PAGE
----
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My Dental Patient Was Having A Panic Attack


Author: Kristen L.
Skill: Dental Professional
Date: 03-14-2013
Views: 3,225
Word Count: 239
Questions Received: 0
Testimonial ID: 8378-OR
Brand Neutral: No
Scientific Studies: 8

Note: Not all essential oil brands are the same, and you get what you pay for. If you expect to achieve results similar to those described in this testimonial, then ensure that you are using oils from pesticide-free plants. Also, the brand should use 100% pure, high-quality essential oils that do not contain any synthetic additives. Do your own research or ask a trusted friend to find a brand that is reputable. Buyer beware.


The other morning my first patient, who is diabetic, was walking into my room for his routine dental hygiene appointment. He broke out in a sweat, and felt faint. Both the dentist and I thought it was because he had not eaten anything and had low blood sugar. We sent him home. Instead he went to his MD who analysed his blood sugar and concluded he was having a panic attack.

Two weeks later he came again and it started all over. This time I explained that my mother has panic attacks in the dental office as well as other situations where she is confined and has found putting the Valor oil blend on her wrists eliminates the symptoms and allows her to function.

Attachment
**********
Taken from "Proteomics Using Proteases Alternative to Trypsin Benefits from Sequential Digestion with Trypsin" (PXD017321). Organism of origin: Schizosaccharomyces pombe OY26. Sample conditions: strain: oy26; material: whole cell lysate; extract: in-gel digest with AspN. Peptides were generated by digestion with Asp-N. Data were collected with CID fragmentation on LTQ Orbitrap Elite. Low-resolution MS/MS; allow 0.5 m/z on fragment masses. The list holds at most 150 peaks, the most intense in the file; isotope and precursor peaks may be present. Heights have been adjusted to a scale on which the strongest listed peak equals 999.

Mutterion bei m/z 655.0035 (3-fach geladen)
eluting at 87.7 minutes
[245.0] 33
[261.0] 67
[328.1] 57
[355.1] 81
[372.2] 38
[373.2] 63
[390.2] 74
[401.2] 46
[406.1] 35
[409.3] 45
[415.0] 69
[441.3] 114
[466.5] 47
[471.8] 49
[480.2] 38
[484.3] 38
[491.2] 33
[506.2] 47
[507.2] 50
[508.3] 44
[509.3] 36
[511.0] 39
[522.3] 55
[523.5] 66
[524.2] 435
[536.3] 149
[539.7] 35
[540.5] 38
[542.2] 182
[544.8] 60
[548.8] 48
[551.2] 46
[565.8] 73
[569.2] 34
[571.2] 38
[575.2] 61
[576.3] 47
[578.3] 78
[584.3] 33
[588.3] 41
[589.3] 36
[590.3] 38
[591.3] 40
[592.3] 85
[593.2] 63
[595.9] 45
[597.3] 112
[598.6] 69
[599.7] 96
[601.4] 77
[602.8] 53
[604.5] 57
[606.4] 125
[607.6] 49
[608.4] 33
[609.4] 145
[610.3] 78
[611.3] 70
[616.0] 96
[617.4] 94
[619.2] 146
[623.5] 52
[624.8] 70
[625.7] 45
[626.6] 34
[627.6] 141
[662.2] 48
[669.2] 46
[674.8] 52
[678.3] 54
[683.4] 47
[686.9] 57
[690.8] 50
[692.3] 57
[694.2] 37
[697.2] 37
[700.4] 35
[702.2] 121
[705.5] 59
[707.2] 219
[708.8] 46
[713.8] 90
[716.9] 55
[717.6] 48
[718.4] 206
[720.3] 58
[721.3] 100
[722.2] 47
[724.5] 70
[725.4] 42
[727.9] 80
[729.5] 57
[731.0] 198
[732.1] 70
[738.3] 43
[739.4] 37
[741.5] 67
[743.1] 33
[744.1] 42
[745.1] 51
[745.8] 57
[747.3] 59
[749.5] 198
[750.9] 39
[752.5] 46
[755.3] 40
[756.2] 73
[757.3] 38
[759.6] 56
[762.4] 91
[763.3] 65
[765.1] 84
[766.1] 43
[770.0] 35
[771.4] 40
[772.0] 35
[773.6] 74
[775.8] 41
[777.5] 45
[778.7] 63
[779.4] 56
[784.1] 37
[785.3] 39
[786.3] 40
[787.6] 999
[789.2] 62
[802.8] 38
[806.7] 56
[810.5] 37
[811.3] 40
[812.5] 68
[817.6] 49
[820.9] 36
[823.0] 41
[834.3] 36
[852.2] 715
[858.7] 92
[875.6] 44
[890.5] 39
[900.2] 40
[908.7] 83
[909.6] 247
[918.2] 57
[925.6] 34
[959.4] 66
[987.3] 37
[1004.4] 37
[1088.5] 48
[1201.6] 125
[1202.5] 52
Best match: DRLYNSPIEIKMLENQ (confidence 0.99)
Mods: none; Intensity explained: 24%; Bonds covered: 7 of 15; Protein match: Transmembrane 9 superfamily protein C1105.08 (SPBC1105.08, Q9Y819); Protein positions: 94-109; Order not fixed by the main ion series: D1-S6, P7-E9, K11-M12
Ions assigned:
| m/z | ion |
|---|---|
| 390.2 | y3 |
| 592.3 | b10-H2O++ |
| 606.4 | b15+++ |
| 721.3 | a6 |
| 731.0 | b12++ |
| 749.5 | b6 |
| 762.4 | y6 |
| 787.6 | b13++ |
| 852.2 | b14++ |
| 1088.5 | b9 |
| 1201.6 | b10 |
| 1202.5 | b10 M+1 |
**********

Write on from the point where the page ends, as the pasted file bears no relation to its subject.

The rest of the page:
I asked if he would like to use some oils. He said yes and admitted he too had this problem in numerous situations. I looked through my purse, but did not have any Valor that day, but knowing that any oil one has can address a situation, I offered him the Transition oil blend. I put it on his wrists and he also inhaled it.

Within minutes he stopped sweating and became totally relaxed. Not only did he remain calm and feel peaceful during his hour long dental hygiene appointment, but he asked if he could then meet with the dentist to work up a treatment plan for his broken teeth. He is now a routine oil user.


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Additional keyword(s) assigned by the editor: anxiety, fears, nervous, oral, panicky, phobia, scary, worried.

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Supporting Scientific Studies
1.Associated topics: anxiety — "After inhalation of clary sage oil, cortisol levels were significantly decreased.... Thyroid stimulating hormone was also reduced.... Clary sage oil has antidepressant-like effect...."Link
2.Associated topics: anxiety — "Lavender, mint [peppermint], orange, rose, chamomile, rosemary, and sage were used.... Depression levels in the touch-music-aroma therapy group... showed a larger decrease than in the... control groups [that did not include aromatherapy].... [FMS] symptoms such as restless sleep, headache, morning fatigue, exhaustion, feeling like crying, and bowel complaints were also significantly reduced."Link